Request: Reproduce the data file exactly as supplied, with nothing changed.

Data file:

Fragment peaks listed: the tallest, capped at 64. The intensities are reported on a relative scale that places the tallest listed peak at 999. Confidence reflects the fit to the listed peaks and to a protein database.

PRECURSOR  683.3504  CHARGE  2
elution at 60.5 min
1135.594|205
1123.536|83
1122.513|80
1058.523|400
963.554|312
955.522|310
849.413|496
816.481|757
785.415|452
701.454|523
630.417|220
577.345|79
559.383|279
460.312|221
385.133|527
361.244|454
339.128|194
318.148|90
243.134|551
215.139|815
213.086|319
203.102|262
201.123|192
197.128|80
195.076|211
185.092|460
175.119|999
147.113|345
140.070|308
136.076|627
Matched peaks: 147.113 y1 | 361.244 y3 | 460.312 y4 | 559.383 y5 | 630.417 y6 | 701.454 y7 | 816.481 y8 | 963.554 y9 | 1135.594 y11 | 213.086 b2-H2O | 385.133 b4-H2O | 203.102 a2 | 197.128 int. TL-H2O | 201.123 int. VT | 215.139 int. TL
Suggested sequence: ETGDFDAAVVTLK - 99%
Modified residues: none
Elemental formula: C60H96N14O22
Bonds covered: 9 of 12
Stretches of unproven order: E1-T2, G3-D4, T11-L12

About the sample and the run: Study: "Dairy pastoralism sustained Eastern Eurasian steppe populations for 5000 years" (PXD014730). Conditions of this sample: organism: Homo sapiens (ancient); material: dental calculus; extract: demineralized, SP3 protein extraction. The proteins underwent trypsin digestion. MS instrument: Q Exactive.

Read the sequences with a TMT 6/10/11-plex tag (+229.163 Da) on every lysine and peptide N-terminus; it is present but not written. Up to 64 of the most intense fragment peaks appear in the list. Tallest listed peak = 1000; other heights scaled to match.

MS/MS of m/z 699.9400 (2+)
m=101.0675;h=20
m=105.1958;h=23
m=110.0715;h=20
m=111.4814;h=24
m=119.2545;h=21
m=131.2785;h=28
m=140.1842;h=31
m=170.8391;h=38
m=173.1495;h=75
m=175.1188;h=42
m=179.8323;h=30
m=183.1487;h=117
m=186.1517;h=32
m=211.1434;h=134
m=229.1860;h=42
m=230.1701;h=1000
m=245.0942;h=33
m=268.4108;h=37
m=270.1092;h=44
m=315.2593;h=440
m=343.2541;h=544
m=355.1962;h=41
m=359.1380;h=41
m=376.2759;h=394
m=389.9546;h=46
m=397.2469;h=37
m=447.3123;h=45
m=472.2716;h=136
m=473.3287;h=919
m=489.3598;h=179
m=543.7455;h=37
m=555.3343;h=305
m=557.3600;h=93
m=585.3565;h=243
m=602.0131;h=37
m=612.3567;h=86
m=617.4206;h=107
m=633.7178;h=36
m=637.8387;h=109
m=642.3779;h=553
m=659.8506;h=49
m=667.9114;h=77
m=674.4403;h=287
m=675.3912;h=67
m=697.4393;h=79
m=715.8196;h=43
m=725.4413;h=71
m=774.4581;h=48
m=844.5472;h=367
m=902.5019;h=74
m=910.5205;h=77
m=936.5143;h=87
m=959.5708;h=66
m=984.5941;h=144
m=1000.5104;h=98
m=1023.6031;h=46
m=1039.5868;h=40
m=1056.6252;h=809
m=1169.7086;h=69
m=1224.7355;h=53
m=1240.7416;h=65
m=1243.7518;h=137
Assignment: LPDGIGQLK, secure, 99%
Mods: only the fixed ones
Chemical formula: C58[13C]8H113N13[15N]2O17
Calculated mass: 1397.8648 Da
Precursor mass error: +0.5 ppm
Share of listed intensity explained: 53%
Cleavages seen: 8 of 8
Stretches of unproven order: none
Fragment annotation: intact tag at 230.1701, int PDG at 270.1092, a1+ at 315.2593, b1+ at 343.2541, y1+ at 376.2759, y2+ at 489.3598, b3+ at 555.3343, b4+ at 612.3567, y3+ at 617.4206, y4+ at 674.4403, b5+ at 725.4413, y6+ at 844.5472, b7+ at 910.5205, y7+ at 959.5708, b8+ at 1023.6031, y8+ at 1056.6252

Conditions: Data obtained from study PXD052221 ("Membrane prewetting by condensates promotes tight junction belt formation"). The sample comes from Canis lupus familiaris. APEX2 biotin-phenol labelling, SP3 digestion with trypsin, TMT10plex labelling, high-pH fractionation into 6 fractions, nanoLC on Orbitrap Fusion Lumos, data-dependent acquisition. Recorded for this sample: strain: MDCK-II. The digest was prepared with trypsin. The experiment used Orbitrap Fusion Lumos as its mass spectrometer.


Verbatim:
Fragment peaks listed: the tallest, capped at 64. The intensities are reported on a relative scale that places the tallest listed peak at 999. Confidence reflects the fit to the listed peaks and to a protein database.

PRECURSOR  683.3504  CHARGE  2
elution at 60.5 min
1135.594|205
1123.536|83
1122.513|80
1058.523|400
963.554|312
955.522|310
849.413|496
816.481|757
785.415|452
701.454|523
630.417|220
577.345|79
559.383|279
460.312|221
385.133|527
361.244|454
339.128|194
318.148|90
243.134|551
215.139|815
213.086|319
203.102|262
201.123|192
197.128|80
195.076|211
185.092|460
175.119|999
147.113|345
140.070|308
136.076|627
Matched peaks: 147.113 y1 | 361.244 y3 | 460.312 y4 | 559.383 y5 | 630.417 y6 | 701.454 y7 | 816.481 y8 | 963.554 y9 | 1135.594 y11 | 213.086 b2-H2O | 385.133 b4-H2O | 203.102 a2 | 197.128 int. TL-H2O | 201.123 int. VT | 215.139 int. TL
Suggested sequence: ETGDFDAAVVTLK - 99%
Modified residues: none
Elemental formula: C60H96N14O22
Bonds covered: 9 of 12
Stretches of unproven order: E1-T2, G3-D4, T11-L12

About the sample and the run: Study: "Dairy pastoralism sustained Eastern Eurasian steppe populations for 5000 years" (PXD014730). Conditions of this sample: organism: Homo sapiens (ancient); material: dental calculus; extract: demineralized, SP3 protein extraction. The proteins underwent trypsin digestion. MS instrument: Q Exactive.

Read the sequences with a TMT 6/10/11-plex tag (+229.163 Da) on every lysine and peptide N-terminus; it is present but not written. Up to 64 of the most intense fragment peaks appear in the list. Tallest listed peak = 1000; other heights scaled to match.

MS/MS of m/z 699.9400 (2+)
m=101.0675;h=20
m=105.1958;h=23
m=110.0715;h=20
m=111.4814;h=24
m=119.2545;h=21
m=131.2785;h=28
m=140.1842;h=31
m=170.8391;h=38
m=173.1495;h=75
m=175.1188;h=42
m=179.8323;h=30
m=183.1487;h=117
m=186.1517;h=32
m=211.1434;h=134
m=229.1860;h=42
m=230.1701;h=1000
m=245.0942;h=33
m=268.4108;h=37
m=270.1092;h=44
m=315.2593;h=440
m=343.2541;h=544
m=355.1962;h=41
m=359.1380;h=41
m=376.2759;h=394
m=389.9546;h=46
m=397.2469;h=37
m=447.3123;h=45
m=472.2716;h=136
m=473.3287;h=919
m=489.3598;h=179
m=543.7455;h=37
m=555.3343;h=305
m=557.3600;h=93
m=585.3565;h=243
m=602.0131;h=37
m=612.3567;h=86
m=617.4206;h=107
m=633.7178;h=36
m=637.8387;h=109
m=642.3779;h=553
m=659.8506;h=49
m=667.9114;h=77
m=674.4403;h=287
m=675.3912;h=67
m=697.4393;h=79
m=715.8196;h=43
m=725.4413;h=71
m=774.4581;h=48
m=844.5472;h=367
m=902.5019;h=74
m=910.5205;h=77
m=936.5143;h=87
m=959.5708;h=66
m=984.5941;h=144
m=1000.5104;h=98
m=1023.6031;h=46
m=1039.5868;h=40
m=1056.6252;h=809
m=1169.7086;h=69
m=1224.7355;h=53
m=1240.7416;h=65
m=1243.7518;h=137
Assignment: LPDGIGQLK, secure, 99%
Mods: only the fixed ones
Chemical formula: C58[13C]8H113N13[15N]2O17
Calculated mass: 1397.8648 Da
Precursor mass error: +0.5 ppm
Share of listed intensity explained: 53%
Cleavages seen: 8 of 8
Stretches of unproven order: none
Fragment annotation: intact tag at 230.1701, int PDG at 270.1092, a1+ at 315.2593, b1+ at 343.2541, y1+ at 376.2759, y2+ at 489.3598, b3+ at 555.3343, b4+ at 612.3567, y3+ at 617.4206, y4+ at 674.4403, b5+ at 725.4413, y6+ at 844.5472, b7+ at 910.5205, y7+ at 959.5708, b8+ at 1023.6031, y8+ at 1056.6252

Conditions: Data obtained from study PXD052221 ("Membrane prewetting by condensates promotes tight junction belt formation"). The sample comes from Canis lupus familiaris. APEX2 biotin-phenol labelling, SP3 digestion with trypsin, TMT10plex labelling, high-pH fractionation into 6 fractions, nanoLC on Orbitrap Fusion Lumos, data-dependent acquisition. Recorded for this sample: strain: MDCK-II. The digest was prepared with trypsin. The experiment used Orbitrap Fusion Lumos as its mass spectrometer.